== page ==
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Disneyland and Vegas, haunted by a saffron-faced mook

A sharp pop cracked inside the main cabin and the Boeing 737 tilted left—bump-thump—but quickly swung back into its path, and dozing heads bounced gently along. I happened to be looking right at that perfect zigzag of a bolt as it shot out from the rainy dark and zapped the wing just outside my window. Suddenly I was William Shatner in that old Twilight Zone episode, witnessing shit go down out on the wing.

The kid with short blond hair in a UA sweatshirt seated beside me had that weird energy of an EDM kid who'd been up for three straight days, and he was wide-eyed after witnessing the lightning strike, too. I guess I wasn't seeing things. He shook his head and yanked his earbuds out.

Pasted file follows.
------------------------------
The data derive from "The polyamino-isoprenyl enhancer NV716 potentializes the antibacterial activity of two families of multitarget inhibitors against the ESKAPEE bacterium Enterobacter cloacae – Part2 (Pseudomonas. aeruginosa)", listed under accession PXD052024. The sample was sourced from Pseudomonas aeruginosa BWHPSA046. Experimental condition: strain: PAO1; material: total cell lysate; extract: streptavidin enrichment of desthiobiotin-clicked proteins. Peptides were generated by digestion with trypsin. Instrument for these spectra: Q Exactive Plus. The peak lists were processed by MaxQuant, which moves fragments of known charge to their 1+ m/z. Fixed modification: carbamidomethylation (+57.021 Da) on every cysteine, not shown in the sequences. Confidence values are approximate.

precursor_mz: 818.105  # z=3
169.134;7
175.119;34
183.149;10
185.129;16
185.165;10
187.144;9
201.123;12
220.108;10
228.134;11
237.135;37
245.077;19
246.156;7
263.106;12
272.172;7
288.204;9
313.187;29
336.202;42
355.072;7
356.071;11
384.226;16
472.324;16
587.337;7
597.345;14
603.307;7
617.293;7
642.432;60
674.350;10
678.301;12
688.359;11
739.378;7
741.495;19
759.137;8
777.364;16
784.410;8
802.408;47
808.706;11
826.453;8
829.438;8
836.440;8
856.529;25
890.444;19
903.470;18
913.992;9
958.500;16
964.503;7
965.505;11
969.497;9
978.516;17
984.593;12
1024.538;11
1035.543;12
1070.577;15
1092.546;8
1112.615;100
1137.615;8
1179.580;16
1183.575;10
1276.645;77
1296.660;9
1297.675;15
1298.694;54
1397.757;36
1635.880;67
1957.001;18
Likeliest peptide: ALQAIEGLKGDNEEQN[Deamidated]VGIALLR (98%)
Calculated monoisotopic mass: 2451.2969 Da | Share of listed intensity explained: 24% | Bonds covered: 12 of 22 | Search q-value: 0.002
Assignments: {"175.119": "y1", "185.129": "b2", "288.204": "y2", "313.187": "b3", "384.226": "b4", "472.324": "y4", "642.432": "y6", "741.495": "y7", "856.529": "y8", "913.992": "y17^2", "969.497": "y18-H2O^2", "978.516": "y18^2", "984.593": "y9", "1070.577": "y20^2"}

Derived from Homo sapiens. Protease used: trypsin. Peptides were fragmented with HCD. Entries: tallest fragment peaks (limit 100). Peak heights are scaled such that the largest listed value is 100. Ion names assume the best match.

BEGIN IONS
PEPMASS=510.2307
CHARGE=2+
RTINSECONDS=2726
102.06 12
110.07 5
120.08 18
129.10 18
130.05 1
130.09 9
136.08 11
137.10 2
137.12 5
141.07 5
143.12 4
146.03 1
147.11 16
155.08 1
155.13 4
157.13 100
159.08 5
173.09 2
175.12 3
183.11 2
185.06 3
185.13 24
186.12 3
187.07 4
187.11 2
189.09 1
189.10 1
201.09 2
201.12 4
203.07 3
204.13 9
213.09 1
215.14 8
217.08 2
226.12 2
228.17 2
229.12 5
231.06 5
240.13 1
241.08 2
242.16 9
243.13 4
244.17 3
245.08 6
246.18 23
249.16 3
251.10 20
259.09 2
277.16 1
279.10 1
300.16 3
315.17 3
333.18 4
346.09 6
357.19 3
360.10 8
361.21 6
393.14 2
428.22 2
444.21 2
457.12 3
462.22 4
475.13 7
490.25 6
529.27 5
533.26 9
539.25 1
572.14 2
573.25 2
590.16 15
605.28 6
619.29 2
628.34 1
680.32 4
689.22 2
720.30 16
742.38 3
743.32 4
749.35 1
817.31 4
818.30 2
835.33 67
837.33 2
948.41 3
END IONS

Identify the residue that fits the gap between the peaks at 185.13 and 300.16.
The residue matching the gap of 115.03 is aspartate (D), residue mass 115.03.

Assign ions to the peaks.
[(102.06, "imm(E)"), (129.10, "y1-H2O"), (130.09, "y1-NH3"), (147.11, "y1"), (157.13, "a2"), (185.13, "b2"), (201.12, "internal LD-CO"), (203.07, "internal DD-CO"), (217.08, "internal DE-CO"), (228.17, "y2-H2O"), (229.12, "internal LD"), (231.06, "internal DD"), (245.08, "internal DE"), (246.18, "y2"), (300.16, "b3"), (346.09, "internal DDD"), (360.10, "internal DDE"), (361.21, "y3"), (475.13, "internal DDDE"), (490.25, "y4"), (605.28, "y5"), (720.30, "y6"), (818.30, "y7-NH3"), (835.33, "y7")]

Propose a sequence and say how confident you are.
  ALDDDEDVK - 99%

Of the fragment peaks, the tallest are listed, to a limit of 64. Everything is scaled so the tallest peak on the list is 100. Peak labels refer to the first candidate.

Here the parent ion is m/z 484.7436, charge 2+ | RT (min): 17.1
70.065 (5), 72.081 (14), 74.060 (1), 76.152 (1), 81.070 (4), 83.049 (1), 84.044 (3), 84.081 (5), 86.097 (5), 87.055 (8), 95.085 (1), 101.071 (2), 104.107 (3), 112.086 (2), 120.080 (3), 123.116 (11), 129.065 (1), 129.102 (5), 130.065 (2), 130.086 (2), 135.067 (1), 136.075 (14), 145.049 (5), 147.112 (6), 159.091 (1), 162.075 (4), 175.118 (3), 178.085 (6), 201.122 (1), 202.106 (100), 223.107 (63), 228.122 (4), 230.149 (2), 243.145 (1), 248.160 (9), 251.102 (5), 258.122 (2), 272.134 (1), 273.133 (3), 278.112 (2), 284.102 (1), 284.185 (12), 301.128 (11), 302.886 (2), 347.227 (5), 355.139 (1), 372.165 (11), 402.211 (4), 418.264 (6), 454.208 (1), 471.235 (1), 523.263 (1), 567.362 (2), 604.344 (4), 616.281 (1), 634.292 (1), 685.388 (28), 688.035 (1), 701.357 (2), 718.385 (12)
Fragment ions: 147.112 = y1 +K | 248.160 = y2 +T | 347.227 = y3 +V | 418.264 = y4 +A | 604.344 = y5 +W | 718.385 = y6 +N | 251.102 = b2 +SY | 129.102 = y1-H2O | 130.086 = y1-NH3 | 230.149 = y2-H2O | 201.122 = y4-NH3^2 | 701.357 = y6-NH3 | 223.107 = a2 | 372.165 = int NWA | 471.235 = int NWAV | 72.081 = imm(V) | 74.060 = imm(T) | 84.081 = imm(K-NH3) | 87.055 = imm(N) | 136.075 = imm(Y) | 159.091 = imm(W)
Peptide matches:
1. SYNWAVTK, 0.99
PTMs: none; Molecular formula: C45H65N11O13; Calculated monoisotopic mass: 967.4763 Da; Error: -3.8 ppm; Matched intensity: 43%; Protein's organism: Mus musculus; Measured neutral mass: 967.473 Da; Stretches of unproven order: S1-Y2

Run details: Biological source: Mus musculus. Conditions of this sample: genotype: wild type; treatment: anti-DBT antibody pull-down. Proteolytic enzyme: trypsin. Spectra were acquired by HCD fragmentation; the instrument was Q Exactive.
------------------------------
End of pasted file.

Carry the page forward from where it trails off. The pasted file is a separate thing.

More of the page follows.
"Let it go down, man," I said to him. "I'm fuckin' ready."

"God, bring it on," he said, his voice lifting. "Bring it down!" Dude was ready too.

We don't know each other, but I sensed an understanding between us that the fright of dying was often less than the fright of living, and in that fright there was no present tense because maybe we were both haunted by the past, and the future's pretty ugly. The present tense tainted by that saffron-faced mook taking office. Some of us are the first to cave, ready to go down. To not be grateful to be here is no way to live, man.

We got struck by lightning outside of Vegas but landed fine. Our Southwest airliner (flight 4451, Tucson to Burbank), which appeared to be in fine working order, was pulled from circulation. We were corralled off the plane into the terminal at McCarren International Airport and told by the flight purser that we may or may not get on another flight out that night. The bewitching whir and beeps of slot machines and smell of cooked flesh made me ill. There were no revelers here, and it felt like a hangover.

In context, I saw it as an allegorical joke: Struck by lightning and grounded in Vegas. Yes, the new American experience, stranded in a terrifying new era.